Despite that, I still enjoyed and recommended the film. The performance of Thomas, Sagnier and Marquet were outstanding & the first half of the film was compelling drama. Even the second half kept my attention although I correctly predicted the outcome (as most of the audience likely did).


The third film I enjoyed was a low budget comedy from Japan called Cast Me If You Can. Starring Tôru Masuoka as Hiroshi, an actor who makes his living in supporting roles on television and film. Constantly being mistaken for someone else, Hiroshi lives under the twin shadows of his anonymity and his father who is a famous playwright. Hiroshi has a goal of starring in a Japanese remake of a unnamed Woody Allen film. The role is taken from him due to a scandal where he is mistaken as the lover of the wife a Diet member. The one good thing that comes into his life is perpetually upbeat Aya (Hiromi Nagasaku). Also an actor but not as accomplished, Aya correctly recognizes Hiroshi from his roles. Aya has ambition but strangely seems attracted to the modestly accomplished and somewhat unfriendly Hiroshi.

The plot is really just a vehicle for the misadventures of Hiroshi & Aya in the professional and personal matters. The two actors give spirited comedic performances and the film as a whole is sweet-natured comedy that I enjoyed.


The Queen of Hearts, a similar low-budget comedy from director/screenwriter/star Valérie Donzelli missed the mark slightly but merits a paragraph. Donzelli plays Adèle, a young woman rebounding from a harsh breakup. As she pulls her life back together, she interacts with three men (all played by Donzelli's husband Jérémie Elkaïm). One is a student at an art college, the other is the husband of her employer and the final one is her love at first sight although she may want to take a closer look. The film is kind of goofy; Adèle doesn't know how to use a cell phone and her cousin has some eye problem which requires her to wear bandages over her eye when she sleeps). A cute soundtrack and playful nature nearly save the day. My attention drifted towards the end and I dozed for a few minutes.


Red Hill and Kung Fu Chefs round out the film lineup. I was expecting a gritty Australian action drama in Red Hill but it seemed more like a cut-rate Hollywood action film. Kung Fu Chefs - the title says it all. It could have spoofed martial arts and gastronomy but the humor was largely flat and the action scenes ho-hum. I'd skip both if I had it to do over again.

Saturday, October 16, 2010

Dressed To Kill

When I was a teenager, one of the most talked about films among the guys was Dressed to Kill.

Dressed to Kill starring Michael Caine, Angie Dickinson and Nancy Allen; directed by Brian De Palma; (1980)

In the early 1980s, teenage boys in my clique talked about the infamous opening scene featuring Angie Dickinson taking a shower (cleaning her nipples and clitoris with gusto). That scene required editing to get the film an R rating. As it turned out the nude body in that scene belonged to Victoria Lynn Johnson (August 1976 Penthouse Pet of the Month).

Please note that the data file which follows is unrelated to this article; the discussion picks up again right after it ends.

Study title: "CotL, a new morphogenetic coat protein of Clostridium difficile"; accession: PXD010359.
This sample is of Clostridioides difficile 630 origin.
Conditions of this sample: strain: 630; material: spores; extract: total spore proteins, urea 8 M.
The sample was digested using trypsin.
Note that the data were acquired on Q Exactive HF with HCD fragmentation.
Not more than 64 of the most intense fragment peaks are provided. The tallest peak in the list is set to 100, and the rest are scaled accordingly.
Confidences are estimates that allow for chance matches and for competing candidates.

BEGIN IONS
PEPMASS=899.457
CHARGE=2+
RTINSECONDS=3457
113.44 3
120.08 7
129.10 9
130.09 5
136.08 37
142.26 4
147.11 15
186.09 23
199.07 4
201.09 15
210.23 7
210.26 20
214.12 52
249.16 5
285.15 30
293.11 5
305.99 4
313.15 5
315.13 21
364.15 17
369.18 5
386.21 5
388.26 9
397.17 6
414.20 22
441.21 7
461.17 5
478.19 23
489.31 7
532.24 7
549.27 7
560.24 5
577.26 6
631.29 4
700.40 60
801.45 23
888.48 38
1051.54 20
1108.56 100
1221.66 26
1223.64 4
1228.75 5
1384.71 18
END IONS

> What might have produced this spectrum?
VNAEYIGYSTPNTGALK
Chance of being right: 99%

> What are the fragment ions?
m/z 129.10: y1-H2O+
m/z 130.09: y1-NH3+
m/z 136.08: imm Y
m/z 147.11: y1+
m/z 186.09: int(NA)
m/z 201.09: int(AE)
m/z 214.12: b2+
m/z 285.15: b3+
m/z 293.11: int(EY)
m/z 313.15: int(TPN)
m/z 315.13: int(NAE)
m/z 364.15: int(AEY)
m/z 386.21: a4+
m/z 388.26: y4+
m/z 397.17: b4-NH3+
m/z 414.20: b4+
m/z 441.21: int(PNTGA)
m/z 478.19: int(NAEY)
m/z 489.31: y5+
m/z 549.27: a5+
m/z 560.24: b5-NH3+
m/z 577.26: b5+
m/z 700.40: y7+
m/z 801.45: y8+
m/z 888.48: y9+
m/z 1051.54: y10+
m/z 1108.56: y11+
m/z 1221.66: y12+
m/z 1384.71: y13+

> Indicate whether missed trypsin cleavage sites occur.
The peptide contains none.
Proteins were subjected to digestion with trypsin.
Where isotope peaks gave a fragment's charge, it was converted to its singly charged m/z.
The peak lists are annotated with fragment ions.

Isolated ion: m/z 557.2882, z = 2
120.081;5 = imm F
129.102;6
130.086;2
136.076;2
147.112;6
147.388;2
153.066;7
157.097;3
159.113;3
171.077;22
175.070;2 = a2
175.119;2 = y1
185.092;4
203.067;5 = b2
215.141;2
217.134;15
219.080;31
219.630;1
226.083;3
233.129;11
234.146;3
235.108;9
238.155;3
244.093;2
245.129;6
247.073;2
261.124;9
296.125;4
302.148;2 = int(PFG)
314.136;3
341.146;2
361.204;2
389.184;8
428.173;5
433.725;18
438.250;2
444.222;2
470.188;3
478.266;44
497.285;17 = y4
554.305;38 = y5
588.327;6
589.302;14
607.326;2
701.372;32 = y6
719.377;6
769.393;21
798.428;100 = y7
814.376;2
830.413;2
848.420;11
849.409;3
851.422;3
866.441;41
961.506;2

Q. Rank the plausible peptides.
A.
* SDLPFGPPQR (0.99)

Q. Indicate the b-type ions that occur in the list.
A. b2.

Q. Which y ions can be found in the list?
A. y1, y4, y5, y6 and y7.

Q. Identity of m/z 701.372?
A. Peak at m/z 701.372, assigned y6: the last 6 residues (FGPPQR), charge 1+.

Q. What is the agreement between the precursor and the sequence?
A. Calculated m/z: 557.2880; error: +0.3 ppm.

So it was some nostalgia that I headed to the Castro Theater after work one day earlier this month. Having seen De Palma's Obsession at the Roxie in August, I was also curious to see how Dressed to Kill would look 30 years after its release. I used to be quite a fan of his work. Body Double (1984) with Melanie Griffith and Craig Wasson is one of my favorite films. The Untouchables (1987), Scarface (1983) and Carrie (1976) are eminently enjoyable films which I have watched several times. For some reason, Dressed to Kill doesn't get played on television much.

The first thing I noticed upon rewatching the film is that Angie Dickinson as Kate Miller is great in it. I didn't recall the comedic elements of the film but Dickinson plays the role as if it were a farce. She has this look of lust and frustration on her face during the shower scene which sets up the film. Later, she bumbles around the art museum looking for her anonymous lover. Once she meets up with him in a taxi cab, they engage in public sex which ends with her climax and that drew a laugh from the audience (including me). Hands down, the best scene comes next.

After an afternoon delight, Miller is brimming with sexual contentment. She dresses to leave and wants to leave a love note for her nameless paramour. She drafts a few versions of her note to get the tone just right. She searches for another piece of paper in the man's desk and discovers a notice from the Department of Public Health informing the recipient that he has tested positive for a venereal disease. The rapid change in her facial expression deserves to be one of the all-time classic comedy scenes. If the film had ended there, it would have made a great comedy short film. Of course, it doesn't end there. After leaving the man's apartment, Kate Miller is slashed to death by an ominous looking woman with a straight razor.